Fun fact: It is said that the drainage pipes of the Old Museum are what caused the delay of Acropolis.

Athens Acropolis Museum Architecture

Acropolis Museum

The 14000 square meters of the museum is designed to whisper stories of art from 2400 years ago from the sites of Acropolis and its surrounding, including the antiques from the Old Museum. Inside the museum is an archaeological excavation which is visible from the first floor. The excavation houses ruins from the 4th to 7th century AD and are left untouched.

The museum is designed as a minimalistic ally to put the artefacts in the spotlight. Light plays an important role in the design allowing as much natural light as possible for us to see the sculptures in their most natural form. Another striking innovation you will notice is the role of circulation. All the items are placed chronologically and in a three-dimensional loop.

Top Highlights of Acropolis Museum Athens

Among the 4250 pieces of art, here are some that stand out.

Acropolis Museum
The "Calf-bearer"

Dating back to 570 BC is the 5 feet tall sculpture of a boy, carrying his calf around his shoulders made of marble and limestone. It was found in the year 1864 by chance, on the construction site of the old museum. An inscription below the sculpture reads that it was dedicated by Rhombos, son of Palos.

Image Courtesy: The Acropolis Museum

Acropolis Museum
Erechtheion. Karyatid.

Located on the first floor of the museum is the large architectural sculpture of a maiden made during the classical period of 420-415 BC. Carved from marble, it was used to decorate the south porch of the Erechtheion, replacing the high columns with female statues and are called Korai.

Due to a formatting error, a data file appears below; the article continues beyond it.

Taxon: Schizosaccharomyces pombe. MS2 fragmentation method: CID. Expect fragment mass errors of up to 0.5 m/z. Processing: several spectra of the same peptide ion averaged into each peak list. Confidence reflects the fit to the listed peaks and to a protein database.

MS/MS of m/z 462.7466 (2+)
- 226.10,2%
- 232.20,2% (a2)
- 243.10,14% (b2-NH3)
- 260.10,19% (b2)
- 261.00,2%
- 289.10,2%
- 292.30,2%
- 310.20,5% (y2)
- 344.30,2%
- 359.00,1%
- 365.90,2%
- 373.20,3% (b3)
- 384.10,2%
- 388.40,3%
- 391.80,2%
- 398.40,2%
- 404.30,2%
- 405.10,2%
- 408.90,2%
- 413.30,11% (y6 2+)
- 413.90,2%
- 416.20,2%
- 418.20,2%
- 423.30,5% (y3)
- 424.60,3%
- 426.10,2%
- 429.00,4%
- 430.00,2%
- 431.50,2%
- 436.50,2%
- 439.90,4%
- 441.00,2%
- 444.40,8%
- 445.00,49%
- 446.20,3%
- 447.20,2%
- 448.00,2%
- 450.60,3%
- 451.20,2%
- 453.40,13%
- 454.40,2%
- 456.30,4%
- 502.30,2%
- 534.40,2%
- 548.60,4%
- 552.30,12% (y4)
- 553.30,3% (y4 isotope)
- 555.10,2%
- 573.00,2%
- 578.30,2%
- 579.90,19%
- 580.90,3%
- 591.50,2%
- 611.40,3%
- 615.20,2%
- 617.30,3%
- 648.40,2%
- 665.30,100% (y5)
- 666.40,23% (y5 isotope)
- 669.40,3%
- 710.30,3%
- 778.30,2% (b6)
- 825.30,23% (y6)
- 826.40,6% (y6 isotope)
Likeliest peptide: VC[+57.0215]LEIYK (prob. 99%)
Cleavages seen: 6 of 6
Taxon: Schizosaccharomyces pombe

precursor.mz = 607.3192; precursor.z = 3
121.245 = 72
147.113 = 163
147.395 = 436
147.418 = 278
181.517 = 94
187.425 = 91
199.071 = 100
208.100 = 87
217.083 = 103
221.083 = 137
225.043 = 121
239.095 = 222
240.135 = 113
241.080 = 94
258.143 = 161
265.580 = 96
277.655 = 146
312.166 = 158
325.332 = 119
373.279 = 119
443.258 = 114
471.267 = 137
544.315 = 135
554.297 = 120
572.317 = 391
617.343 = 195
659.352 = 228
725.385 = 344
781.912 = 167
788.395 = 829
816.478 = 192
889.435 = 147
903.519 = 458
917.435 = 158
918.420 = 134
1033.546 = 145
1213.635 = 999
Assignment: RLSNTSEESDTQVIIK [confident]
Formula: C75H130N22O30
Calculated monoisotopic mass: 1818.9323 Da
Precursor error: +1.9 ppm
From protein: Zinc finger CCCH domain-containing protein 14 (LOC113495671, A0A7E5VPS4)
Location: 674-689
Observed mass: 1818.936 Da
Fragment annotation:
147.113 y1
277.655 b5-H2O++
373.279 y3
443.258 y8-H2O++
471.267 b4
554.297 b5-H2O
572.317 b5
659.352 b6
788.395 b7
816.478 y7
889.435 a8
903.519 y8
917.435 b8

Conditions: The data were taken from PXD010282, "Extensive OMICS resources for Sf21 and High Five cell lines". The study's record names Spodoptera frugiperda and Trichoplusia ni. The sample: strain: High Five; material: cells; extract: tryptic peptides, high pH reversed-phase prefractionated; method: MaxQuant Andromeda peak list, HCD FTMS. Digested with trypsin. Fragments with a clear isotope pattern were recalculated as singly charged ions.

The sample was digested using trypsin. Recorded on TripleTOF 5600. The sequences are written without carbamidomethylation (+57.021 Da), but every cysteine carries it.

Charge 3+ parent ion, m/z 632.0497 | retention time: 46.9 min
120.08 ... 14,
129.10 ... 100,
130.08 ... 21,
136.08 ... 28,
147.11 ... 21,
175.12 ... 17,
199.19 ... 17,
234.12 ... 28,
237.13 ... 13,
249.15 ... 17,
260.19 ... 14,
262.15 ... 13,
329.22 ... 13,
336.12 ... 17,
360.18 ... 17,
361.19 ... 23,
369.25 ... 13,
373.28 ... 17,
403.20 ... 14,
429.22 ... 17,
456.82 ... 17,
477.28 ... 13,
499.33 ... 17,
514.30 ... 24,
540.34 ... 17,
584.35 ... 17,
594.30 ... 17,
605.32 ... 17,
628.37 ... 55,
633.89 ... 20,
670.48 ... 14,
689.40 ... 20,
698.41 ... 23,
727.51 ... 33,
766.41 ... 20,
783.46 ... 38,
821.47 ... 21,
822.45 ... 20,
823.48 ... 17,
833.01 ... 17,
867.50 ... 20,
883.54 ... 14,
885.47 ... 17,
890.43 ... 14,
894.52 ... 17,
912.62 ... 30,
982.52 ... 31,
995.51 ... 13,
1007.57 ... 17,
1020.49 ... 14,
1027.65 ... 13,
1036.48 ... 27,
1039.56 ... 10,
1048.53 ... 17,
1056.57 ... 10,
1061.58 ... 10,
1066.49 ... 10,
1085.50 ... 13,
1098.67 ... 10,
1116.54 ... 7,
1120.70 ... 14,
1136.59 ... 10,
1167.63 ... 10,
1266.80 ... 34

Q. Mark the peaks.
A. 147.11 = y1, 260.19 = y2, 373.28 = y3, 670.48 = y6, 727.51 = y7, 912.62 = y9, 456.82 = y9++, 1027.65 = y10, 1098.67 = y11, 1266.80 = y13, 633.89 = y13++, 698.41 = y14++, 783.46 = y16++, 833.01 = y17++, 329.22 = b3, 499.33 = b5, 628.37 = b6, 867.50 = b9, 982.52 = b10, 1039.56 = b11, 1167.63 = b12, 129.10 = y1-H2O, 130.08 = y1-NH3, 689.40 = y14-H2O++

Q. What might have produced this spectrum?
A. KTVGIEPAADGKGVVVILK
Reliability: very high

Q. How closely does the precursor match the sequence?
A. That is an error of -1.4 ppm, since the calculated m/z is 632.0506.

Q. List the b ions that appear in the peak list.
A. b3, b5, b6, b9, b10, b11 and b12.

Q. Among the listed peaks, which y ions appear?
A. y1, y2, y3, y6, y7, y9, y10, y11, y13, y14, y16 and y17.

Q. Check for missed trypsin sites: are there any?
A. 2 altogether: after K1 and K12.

Image Courtesy: The Acropolis Museum

Acropolis Museum
Statuette of Athena Promachos

This one-foot bronze statuette of Goddess Athena was found near the Erechtheion in the year 1887. You can see the Goddess in full rage and ready to strike her opponent with a spear in one hand and gripping a shield in another. On her head is a helmet shaped like a swan. This beautiful and sturdy piece of art dates back to 475-470 BC.

Image Courtesy: The Acropolis Museum

Acropolis Museum
Head of Alexander The Great

Head to the north of the first floor to see this phenomenal portrayal of Alexander the Great’s head. The rich curls, deep eyes glancing upwards, and half-open lips precisely mimic the King of Macedonia. It is regarded as one of the most impeccable works of art in history.

Image Courtesy: The Acropolis Museum

Scoring Acropolis Museum Tickets

Like any other world-famous museum, Acropolis museum has also monetised visitation (Check the tips section for the list of days you can enter for free). And like any paid museum visit, the waiting lines are enormously long. To make sure you visit this amazing museum that takes you back two millennia, get your timed Acropolis museum tickets. There are a couple of these options you should know about.

Skip-the-line tickets